Nicholas Negroponte: 'Disband the United Nations'


The United Nations, created to maintain international peace and security, is failing at doing both of those things, Nicholas Negroponte told a room filled with engineers as part of a forum on Global Technology held by the National Academy of Engineering in Washington D.C.

"Disband the United Nations and start over again," the MIT professor and founder of the One Laptop per Child Association said in response to a question about how to secure consumer data in an increasingly globalized world. The post-World War II institution wasn't built to address the challenges of the digital age, he said.

"The opposite of global is national," said Negroponte, who was famously raised all over the world and is brother to John Negroponte, the former United States Ambassador to the United Nations under President George W. Bush. "I look at nationalism as a disease." (And he has for a long time.)

While Negroponte started the One Laptop per Child program as a means to educate third world children that don't have access to books, let alone the Internet, he found, over time, that the bigger goal was to end isolation.

Though the forum had an impressive array of giants of technology, isolation was one of the few themes that emerged from an otherwise meandering event.

"I don't know what global technology actually means," said Charles Vest, president of the National Academy of Engineering, in opening the forum. Each of the seven panelists were then given five minutes for an opening statement.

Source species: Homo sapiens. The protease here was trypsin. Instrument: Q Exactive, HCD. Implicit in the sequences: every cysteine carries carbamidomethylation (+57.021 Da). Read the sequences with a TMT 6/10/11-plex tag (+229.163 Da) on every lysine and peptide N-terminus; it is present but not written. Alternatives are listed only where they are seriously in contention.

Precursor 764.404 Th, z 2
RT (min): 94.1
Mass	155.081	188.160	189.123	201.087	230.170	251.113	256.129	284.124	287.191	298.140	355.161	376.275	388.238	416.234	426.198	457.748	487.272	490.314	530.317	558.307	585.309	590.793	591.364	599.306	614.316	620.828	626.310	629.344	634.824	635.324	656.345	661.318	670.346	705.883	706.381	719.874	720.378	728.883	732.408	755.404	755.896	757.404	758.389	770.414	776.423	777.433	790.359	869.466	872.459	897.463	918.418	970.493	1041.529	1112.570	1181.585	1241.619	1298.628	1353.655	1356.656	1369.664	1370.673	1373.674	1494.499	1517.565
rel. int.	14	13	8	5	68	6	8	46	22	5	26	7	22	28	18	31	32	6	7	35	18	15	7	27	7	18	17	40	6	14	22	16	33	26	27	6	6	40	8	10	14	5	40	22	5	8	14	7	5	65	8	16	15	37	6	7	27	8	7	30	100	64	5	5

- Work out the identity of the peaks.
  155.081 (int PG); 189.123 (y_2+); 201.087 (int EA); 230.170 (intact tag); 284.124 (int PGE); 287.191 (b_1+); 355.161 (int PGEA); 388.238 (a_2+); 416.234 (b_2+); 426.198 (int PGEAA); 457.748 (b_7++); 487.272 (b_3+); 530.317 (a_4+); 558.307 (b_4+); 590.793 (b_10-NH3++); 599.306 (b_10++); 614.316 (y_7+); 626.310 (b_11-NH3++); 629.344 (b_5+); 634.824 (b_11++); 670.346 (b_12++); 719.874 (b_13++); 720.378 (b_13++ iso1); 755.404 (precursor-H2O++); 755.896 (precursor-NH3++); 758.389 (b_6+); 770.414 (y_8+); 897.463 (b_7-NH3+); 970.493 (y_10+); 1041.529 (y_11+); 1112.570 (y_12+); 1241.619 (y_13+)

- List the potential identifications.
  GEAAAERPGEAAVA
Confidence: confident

Bernard Amadei, the founder of Engineers Without Borders, was quick to team up with Negroponte and steer the discussion toward poverty reduction and international development. "Innovation has addressed the needs of only about 10 percent of the world's population," Amadei said. Our job is to start "addressing the needs of about five billion people whose primary job it is to try and stay alive every day."

"We talk about Engineers Without Borders, but it's also borders without engineers, borders without nurses, borders without doctors," Amadei said. "Literally geography is dead and we have this new place called cyberspace," added Eric Haseltine, the former head of research and development at Disney Imagineering.

Technology in the digital age may be able to easily cross borders, but that alone doesn't solve problems. "Week after week after week we're losing 200,000 people unnecessarily" because of problems with water treatment, medicine and other basic areas that can be solved with existing technologies, Amadei said.

There are competing interests and tech alone doesn't reset basic social inequities. While Amadei and Negroponte focused on using globalized technology to solve problems associated with poverty, other panel members were more interested in keeping America on top. While some may see China's rising incomes and still-hot economy as a humanitarian success story, others worry we're losing our competitive edge.

"In Tom Friedman's terms, the world is flattening," said Ruth David, the former deputy director for science and technology at the Central Intelligence Agency (CIA). "It's not flat, but it's certainly flattening." While that assertion could spark hope in Amadei and Negroponte, David delivered it with a note of unease.

Haseltine followed: "I'm reminded of a Churchill quote," he said. "A strong commander ... must eventually consider his enemies."

With or without the institutions of the 20th century, Negroponte, Amadei and their organizations will continue to use technology to improve the lives of individuals around the world. For perpetual optimist Negroponte, technology still has that new hope smell.

"Uruguay is the first country to give every child between the ages of five and fifteen a laptop," Negroponte said. "All of them have wi-fi at home, wi-fi at school, an email address. And it's extraordinary: Children are teaching their parents and their grandparents how to read and write."